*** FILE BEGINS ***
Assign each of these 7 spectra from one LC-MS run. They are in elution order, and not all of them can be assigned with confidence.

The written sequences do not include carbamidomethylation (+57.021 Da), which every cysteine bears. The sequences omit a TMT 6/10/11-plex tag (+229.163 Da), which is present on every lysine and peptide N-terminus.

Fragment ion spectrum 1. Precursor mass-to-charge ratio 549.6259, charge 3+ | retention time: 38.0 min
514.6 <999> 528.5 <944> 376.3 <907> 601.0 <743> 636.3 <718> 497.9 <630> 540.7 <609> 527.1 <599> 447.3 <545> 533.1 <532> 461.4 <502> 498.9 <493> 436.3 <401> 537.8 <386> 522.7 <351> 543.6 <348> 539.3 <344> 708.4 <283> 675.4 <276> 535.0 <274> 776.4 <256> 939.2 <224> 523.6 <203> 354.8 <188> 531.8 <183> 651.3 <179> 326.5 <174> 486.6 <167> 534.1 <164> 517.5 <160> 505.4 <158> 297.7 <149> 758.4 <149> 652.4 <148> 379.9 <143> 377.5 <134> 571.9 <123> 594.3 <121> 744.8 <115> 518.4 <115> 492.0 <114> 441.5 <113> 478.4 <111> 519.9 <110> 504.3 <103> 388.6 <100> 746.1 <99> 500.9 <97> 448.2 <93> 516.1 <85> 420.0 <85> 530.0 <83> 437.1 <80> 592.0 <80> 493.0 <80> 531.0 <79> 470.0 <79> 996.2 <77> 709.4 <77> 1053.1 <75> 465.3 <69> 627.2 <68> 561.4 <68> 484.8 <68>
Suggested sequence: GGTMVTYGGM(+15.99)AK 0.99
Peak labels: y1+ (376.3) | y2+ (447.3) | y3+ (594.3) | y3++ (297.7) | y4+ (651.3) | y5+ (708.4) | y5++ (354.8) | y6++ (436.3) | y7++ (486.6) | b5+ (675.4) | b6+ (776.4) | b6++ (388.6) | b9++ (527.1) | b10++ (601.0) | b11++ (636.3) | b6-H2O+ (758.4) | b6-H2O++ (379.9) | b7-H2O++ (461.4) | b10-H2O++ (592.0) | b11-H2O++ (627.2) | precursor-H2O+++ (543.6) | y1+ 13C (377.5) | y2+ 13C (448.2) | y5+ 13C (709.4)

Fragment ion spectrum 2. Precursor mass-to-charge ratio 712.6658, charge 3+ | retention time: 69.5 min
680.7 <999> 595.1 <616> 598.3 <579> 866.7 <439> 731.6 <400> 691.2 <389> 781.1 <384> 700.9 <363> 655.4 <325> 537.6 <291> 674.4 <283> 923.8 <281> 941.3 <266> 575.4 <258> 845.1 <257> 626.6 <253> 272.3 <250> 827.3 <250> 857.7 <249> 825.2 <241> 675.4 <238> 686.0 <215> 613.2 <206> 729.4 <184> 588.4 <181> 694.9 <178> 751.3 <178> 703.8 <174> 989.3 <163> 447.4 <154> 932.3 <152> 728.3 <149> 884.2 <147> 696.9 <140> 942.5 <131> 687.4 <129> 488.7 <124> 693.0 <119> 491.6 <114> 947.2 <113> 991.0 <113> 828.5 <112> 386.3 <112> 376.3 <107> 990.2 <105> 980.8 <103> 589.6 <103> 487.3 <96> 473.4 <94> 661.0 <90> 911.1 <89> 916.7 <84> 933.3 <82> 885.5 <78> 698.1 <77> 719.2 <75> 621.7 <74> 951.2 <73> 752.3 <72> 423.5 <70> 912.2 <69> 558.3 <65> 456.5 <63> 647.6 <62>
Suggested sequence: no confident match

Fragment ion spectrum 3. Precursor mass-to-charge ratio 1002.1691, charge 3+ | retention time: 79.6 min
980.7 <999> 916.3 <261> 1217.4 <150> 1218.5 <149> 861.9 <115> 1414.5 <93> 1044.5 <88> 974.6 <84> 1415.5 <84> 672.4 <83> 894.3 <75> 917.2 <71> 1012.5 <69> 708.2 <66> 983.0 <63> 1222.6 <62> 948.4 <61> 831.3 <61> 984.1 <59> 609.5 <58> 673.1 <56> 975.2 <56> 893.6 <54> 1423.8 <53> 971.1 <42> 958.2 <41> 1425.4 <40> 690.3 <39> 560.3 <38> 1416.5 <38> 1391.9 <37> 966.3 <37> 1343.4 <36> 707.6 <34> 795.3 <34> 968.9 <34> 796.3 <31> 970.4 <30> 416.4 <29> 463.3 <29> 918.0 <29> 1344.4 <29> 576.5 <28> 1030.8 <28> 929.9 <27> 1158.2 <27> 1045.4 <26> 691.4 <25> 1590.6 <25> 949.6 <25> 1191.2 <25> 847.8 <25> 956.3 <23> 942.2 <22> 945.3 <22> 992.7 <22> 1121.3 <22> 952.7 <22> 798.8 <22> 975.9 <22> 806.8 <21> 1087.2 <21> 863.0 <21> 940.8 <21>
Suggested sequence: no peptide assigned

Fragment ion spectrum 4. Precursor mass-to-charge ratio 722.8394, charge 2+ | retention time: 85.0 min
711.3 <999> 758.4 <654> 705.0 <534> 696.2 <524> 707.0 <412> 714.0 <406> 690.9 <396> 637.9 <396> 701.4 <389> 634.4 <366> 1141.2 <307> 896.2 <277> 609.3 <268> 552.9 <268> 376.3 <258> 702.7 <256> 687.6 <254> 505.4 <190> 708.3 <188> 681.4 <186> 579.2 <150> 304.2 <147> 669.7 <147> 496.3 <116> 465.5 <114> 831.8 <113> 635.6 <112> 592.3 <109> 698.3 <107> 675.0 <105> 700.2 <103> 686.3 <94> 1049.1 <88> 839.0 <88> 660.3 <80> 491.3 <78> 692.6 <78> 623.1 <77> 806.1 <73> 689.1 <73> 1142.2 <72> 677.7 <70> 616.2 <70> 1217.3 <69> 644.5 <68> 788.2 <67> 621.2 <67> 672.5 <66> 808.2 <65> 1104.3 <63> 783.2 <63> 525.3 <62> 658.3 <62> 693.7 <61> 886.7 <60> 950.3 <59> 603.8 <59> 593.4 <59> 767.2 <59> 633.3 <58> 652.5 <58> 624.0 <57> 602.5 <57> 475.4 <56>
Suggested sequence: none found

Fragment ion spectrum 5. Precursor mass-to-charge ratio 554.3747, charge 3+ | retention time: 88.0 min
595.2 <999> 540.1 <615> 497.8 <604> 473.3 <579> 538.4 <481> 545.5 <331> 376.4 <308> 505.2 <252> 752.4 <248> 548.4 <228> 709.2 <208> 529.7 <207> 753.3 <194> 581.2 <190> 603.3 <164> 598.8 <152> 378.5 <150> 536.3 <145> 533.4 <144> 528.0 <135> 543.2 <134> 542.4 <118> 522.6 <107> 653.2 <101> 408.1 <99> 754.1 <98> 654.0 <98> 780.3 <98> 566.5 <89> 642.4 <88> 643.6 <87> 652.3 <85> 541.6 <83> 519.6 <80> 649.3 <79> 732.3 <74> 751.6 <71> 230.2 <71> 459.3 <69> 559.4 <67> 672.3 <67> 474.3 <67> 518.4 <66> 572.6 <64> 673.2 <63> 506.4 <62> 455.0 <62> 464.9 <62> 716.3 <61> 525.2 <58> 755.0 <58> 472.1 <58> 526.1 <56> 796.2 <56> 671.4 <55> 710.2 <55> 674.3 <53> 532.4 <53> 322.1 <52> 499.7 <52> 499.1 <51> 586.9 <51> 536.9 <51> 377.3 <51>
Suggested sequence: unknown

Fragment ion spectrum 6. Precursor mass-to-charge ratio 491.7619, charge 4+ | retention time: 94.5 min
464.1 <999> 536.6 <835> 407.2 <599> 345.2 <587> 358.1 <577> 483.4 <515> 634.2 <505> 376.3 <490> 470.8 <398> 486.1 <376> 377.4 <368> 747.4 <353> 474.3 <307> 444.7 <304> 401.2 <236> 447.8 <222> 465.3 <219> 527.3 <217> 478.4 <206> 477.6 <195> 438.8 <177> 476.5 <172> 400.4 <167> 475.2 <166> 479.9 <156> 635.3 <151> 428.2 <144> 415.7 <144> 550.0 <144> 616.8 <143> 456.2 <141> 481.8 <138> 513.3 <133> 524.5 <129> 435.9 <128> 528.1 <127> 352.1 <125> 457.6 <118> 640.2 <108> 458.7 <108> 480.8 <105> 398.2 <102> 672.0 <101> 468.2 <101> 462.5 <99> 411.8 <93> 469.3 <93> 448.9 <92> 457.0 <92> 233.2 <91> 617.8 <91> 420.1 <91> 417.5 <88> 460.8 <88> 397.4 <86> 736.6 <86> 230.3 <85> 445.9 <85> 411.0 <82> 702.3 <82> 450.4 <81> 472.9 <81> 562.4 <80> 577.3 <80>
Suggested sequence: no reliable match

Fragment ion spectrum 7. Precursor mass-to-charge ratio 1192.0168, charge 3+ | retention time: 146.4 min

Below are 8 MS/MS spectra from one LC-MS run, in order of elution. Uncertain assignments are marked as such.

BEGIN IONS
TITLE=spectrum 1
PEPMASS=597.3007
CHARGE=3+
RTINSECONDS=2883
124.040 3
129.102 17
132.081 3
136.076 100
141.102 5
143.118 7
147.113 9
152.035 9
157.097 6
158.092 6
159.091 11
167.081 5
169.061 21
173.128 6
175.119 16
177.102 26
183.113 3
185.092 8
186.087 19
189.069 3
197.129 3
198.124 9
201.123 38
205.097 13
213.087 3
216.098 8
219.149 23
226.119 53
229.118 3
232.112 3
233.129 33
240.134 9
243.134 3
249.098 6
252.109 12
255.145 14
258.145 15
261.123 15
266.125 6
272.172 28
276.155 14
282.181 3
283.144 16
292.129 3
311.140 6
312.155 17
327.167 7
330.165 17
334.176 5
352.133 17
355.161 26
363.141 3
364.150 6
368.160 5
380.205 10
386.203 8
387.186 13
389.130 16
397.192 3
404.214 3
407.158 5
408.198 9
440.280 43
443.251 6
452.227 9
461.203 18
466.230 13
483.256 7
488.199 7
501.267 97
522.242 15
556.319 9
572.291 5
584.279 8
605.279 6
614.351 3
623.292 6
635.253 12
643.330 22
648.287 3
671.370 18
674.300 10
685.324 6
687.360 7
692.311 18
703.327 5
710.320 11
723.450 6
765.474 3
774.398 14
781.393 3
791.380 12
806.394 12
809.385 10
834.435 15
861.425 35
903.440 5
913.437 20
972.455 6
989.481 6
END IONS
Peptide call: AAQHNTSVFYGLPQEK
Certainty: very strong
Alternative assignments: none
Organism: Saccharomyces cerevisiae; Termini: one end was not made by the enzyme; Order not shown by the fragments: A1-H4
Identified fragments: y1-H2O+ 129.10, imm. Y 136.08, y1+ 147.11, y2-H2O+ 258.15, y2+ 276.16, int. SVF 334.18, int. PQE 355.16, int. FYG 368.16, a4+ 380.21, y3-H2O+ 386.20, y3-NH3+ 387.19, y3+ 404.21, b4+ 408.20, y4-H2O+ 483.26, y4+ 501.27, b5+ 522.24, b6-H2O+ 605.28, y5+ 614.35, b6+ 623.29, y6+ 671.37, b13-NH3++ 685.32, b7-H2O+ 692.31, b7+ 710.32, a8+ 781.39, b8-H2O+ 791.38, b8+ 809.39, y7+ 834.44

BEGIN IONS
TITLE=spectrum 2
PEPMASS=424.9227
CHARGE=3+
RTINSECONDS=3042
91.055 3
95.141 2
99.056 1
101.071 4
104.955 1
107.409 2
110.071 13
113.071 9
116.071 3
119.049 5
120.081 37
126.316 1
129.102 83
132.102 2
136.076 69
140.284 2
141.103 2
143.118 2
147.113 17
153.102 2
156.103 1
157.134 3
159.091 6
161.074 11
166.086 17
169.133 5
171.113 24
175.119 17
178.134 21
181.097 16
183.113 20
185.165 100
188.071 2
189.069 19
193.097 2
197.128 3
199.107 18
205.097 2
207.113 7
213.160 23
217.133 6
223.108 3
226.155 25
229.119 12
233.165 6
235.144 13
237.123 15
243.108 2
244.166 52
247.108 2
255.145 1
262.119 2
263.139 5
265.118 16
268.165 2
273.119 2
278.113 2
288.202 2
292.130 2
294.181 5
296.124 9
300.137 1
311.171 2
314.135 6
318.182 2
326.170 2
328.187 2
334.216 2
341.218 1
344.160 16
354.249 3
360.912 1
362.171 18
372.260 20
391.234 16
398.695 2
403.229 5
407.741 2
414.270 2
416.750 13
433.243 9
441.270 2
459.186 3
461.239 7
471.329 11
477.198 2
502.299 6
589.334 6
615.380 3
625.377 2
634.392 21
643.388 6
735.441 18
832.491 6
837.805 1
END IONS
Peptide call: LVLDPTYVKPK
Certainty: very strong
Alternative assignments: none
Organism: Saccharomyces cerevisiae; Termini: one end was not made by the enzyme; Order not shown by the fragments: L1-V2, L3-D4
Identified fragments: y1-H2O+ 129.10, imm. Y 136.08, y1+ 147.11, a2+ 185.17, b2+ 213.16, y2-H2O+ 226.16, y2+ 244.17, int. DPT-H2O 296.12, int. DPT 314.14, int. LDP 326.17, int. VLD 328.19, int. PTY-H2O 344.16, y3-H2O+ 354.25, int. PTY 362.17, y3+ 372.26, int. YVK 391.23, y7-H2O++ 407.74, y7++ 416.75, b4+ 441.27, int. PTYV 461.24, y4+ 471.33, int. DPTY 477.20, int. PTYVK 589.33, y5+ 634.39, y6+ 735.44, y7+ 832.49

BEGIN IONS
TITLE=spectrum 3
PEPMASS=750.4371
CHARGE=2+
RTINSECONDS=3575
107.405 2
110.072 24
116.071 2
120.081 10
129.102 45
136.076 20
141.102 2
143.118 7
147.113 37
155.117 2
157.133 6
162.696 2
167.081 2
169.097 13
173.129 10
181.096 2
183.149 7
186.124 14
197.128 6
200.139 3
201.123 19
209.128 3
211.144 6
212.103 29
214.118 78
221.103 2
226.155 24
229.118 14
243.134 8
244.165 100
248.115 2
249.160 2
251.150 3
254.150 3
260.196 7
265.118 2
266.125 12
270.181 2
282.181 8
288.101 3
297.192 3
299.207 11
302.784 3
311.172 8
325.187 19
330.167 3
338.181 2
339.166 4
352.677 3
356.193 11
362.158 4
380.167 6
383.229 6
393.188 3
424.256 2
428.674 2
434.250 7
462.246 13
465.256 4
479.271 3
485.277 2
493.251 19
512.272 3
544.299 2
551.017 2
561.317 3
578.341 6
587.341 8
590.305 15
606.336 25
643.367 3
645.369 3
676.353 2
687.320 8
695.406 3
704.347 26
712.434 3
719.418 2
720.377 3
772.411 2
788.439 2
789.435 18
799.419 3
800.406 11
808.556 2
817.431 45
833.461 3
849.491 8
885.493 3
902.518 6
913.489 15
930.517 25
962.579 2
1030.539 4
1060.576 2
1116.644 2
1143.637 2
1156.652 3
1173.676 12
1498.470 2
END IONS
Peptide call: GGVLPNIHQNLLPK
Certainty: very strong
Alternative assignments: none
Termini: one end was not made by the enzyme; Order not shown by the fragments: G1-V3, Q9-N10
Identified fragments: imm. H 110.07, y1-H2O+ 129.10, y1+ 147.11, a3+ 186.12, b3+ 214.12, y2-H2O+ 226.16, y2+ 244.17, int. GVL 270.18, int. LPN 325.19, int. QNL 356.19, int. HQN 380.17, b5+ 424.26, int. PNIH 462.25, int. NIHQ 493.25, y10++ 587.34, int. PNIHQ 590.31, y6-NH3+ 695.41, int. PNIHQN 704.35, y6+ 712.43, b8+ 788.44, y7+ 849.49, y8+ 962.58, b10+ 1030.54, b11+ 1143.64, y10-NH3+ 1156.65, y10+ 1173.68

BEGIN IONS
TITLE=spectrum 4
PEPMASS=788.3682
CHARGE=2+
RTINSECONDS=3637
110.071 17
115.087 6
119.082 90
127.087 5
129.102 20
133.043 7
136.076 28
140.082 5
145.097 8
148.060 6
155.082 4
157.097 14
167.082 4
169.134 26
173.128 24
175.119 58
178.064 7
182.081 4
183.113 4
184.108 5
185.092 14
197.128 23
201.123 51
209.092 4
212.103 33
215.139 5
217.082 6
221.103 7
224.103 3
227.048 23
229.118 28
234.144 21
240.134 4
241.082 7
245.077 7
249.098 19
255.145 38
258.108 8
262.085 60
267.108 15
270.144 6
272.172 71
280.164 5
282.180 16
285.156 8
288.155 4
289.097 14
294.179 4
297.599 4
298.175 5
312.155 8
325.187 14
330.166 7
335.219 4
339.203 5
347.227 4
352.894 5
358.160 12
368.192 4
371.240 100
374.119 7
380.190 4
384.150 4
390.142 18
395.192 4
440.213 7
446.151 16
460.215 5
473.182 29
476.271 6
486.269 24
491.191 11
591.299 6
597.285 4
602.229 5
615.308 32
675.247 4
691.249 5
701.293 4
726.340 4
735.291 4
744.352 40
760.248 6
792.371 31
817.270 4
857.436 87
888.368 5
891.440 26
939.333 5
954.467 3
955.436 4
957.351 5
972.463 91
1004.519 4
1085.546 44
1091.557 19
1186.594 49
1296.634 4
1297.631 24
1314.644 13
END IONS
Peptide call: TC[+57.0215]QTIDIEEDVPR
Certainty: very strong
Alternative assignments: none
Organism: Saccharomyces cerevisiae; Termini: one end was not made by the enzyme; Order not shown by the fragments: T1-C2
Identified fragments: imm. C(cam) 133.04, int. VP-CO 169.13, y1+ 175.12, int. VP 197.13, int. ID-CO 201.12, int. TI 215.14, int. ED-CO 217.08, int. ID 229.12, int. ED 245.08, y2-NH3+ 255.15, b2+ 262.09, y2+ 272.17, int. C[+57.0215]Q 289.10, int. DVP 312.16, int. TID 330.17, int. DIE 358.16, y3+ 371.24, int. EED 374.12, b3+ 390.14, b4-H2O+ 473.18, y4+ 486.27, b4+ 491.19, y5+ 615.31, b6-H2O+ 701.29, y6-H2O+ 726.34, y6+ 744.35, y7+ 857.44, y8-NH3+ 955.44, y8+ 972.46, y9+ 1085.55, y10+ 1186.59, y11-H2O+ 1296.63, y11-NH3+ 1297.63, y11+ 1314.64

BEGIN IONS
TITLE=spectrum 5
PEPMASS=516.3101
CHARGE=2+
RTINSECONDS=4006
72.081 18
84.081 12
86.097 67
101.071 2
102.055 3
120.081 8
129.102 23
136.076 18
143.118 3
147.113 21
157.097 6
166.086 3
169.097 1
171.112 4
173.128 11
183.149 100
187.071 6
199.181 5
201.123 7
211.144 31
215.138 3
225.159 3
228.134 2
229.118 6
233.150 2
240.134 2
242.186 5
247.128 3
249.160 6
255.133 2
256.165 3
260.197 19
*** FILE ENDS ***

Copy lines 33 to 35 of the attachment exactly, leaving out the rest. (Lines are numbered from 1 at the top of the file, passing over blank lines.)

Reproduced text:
141.102 5
143.118 7
147.113 9